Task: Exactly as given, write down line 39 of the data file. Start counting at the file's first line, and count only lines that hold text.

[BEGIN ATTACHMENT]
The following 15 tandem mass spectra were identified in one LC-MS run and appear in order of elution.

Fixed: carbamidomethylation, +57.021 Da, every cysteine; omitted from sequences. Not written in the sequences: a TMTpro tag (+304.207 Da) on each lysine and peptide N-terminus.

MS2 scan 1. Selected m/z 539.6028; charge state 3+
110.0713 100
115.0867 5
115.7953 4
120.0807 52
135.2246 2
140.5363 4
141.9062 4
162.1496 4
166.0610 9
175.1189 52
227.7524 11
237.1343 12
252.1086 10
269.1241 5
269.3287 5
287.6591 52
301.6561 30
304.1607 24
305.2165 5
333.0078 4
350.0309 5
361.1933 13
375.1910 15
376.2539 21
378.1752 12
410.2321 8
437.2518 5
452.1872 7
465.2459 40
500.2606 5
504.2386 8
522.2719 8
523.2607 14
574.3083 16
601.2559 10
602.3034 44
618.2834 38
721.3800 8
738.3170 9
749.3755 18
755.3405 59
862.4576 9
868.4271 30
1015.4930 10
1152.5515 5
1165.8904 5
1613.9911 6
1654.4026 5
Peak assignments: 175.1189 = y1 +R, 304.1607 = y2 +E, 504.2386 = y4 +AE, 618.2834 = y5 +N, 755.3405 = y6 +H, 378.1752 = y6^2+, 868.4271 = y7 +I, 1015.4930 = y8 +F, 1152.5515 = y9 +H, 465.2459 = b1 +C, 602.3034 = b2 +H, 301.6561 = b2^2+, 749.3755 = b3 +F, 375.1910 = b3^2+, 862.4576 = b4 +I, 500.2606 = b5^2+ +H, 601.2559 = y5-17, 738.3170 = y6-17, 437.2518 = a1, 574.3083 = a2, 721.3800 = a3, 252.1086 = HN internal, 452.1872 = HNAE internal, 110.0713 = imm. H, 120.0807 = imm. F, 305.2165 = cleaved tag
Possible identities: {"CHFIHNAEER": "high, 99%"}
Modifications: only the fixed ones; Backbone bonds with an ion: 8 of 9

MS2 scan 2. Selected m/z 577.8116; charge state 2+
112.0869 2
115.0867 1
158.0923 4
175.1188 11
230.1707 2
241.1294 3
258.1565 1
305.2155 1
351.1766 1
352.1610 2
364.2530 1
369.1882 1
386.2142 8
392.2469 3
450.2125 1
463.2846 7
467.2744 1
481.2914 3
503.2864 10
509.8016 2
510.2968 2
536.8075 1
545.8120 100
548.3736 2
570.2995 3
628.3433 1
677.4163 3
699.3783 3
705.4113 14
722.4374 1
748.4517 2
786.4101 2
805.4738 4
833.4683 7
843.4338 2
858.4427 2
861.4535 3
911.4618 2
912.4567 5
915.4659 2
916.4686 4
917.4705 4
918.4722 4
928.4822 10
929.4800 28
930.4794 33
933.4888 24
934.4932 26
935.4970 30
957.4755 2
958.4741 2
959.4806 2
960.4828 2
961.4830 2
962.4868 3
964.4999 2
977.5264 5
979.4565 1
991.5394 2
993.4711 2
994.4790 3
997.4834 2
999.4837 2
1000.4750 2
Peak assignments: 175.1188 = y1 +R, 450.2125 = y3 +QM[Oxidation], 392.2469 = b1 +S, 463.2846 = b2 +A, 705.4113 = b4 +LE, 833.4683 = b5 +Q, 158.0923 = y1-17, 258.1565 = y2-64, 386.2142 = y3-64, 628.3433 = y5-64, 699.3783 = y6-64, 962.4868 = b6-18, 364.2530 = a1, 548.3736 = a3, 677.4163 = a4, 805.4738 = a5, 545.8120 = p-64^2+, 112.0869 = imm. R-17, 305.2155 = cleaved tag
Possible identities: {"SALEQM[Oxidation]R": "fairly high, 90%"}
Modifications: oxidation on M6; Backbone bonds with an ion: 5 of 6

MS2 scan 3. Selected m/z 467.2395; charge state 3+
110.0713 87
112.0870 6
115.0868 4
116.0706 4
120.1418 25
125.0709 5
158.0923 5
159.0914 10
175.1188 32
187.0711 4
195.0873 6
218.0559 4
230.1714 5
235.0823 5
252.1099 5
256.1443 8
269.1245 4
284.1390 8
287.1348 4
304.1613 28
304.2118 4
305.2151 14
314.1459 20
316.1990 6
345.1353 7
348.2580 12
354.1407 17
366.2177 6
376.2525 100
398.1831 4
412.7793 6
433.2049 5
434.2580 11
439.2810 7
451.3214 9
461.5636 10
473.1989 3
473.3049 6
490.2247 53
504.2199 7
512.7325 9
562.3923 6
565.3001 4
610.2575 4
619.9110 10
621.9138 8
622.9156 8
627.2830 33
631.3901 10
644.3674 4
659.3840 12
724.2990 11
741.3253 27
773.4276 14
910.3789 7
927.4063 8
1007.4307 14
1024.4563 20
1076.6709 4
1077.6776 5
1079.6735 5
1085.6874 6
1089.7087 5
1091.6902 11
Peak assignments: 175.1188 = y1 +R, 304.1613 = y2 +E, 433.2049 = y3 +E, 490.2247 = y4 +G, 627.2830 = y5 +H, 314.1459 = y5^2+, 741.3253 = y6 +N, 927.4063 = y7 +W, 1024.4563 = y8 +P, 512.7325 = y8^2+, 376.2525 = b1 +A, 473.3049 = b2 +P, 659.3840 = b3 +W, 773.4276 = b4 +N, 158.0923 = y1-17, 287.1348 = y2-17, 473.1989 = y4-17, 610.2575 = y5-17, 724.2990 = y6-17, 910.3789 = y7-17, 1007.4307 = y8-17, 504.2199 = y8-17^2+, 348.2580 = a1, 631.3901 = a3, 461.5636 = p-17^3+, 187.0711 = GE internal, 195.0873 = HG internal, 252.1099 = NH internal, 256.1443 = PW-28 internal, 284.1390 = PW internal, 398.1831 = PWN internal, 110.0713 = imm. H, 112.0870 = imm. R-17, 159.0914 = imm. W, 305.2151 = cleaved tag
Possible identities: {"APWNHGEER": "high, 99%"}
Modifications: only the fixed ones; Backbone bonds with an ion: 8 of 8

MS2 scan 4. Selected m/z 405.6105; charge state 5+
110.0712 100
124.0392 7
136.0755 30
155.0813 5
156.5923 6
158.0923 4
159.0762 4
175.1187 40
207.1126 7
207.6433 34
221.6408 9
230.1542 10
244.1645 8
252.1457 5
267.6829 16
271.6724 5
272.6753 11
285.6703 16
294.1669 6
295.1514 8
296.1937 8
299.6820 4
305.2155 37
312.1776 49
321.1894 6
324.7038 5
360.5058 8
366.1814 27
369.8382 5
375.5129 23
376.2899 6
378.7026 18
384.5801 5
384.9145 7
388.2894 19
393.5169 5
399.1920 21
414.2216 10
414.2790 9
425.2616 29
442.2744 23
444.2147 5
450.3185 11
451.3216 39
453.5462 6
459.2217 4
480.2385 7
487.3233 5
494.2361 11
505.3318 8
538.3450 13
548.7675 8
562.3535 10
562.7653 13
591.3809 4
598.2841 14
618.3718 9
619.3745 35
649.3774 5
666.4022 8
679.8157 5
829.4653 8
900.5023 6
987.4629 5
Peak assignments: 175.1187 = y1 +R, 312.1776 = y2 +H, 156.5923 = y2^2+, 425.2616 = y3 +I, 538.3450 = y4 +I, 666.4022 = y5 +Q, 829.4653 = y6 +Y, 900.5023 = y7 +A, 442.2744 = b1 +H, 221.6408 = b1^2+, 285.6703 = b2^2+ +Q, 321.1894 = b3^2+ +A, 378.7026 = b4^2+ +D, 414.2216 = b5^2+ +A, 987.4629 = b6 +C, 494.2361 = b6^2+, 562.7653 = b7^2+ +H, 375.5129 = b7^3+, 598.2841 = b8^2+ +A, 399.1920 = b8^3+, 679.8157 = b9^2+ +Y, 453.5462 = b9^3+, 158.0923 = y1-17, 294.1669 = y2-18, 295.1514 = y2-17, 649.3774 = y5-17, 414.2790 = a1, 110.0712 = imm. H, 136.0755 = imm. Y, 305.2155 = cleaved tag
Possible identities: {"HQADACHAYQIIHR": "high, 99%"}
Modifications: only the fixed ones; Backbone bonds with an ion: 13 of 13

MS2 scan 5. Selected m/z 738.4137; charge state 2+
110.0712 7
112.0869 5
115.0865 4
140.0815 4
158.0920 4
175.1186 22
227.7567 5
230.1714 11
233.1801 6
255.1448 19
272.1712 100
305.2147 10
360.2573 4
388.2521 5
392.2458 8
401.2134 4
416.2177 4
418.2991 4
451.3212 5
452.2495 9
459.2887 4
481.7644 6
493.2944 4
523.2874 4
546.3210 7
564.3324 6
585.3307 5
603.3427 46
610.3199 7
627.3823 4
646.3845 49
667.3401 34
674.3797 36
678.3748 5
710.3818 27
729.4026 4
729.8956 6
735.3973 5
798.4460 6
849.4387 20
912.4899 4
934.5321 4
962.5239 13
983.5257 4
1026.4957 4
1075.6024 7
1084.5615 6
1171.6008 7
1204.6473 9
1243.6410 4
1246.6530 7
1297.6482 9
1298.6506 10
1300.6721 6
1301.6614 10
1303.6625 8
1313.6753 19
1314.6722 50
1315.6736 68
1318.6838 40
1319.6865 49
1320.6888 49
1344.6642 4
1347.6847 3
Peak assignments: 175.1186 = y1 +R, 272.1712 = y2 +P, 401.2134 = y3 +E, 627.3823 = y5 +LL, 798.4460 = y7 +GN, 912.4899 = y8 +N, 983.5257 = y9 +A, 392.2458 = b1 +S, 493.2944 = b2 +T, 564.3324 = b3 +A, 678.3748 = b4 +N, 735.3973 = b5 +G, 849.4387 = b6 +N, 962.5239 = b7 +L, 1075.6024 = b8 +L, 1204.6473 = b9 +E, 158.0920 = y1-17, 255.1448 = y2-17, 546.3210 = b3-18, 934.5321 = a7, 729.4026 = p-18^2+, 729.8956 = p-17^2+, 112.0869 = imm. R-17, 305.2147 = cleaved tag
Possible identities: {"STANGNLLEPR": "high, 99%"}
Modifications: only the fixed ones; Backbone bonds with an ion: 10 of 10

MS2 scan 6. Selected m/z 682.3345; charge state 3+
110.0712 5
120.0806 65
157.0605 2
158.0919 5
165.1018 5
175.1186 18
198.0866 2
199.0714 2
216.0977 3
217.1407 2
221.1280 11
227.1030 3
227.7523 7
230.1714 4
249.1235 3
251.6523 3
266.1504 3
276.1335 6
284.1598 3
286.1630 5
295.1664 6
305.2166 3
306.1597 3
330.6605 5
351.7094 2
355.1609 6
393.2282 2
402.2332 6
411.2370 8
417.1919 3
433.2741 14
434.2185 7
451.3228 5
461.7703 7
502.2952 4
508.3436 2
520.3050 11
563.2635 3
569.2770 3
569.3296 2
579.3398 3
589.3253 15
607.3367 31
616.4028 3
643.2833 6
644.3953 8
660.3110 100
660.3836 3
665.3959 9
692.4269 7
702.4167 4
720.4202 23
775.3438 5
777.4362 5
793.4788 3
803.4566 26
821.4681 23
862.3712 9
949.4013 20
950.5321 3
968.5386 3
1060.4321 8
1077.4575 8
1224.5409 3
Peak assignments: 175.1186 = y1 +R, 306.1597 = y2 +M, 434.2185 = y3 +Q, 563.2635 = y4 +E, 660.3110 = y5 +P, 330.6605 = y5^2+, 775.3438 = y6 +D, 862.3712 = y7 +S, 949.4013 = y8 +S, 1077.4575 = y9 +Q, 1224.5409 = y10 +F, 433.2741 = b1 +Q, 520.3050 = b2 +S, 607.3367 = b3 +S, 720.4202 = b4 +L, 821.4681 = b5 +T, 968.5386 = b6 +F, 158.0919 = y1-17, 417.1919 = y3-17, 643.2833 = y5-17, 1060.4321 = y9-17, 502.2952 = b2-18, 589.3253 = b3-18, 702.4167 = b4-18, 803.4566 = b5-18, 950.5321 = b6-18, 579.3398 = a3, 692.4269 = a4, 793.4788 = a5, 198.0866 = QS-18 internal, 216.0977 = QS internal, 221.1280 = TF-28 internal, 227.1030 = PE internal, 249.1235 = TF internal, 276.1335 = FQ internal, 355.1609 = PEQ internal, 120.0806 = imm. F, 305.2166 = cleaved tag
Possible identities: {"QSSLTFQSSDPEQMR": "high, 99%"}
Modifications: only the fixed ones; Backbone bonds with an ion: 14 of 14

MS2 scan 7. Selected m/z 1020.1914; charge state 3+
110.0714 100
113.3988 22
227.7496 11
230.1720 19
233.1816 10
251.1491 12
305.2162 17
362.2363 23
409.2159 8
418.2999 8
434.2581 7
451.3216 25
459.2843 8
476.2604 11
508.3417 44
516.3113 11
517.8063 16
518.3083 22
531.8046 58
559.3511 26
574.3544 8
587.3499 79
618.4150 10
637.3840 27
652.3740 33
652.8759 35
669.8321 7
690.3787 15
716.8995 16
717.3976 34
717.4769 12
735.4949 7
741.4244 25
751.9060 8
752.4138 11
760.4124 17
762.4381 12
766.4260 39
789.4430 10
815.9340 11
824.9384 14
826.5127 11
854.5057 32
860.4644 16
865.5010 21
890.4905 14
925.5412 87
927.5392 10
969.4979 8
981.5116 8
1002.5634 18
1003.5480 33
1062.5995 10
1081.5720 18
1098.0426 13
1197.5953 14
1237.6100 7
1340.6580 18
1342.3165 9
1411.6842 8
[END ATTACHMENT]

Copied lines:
602.3034 44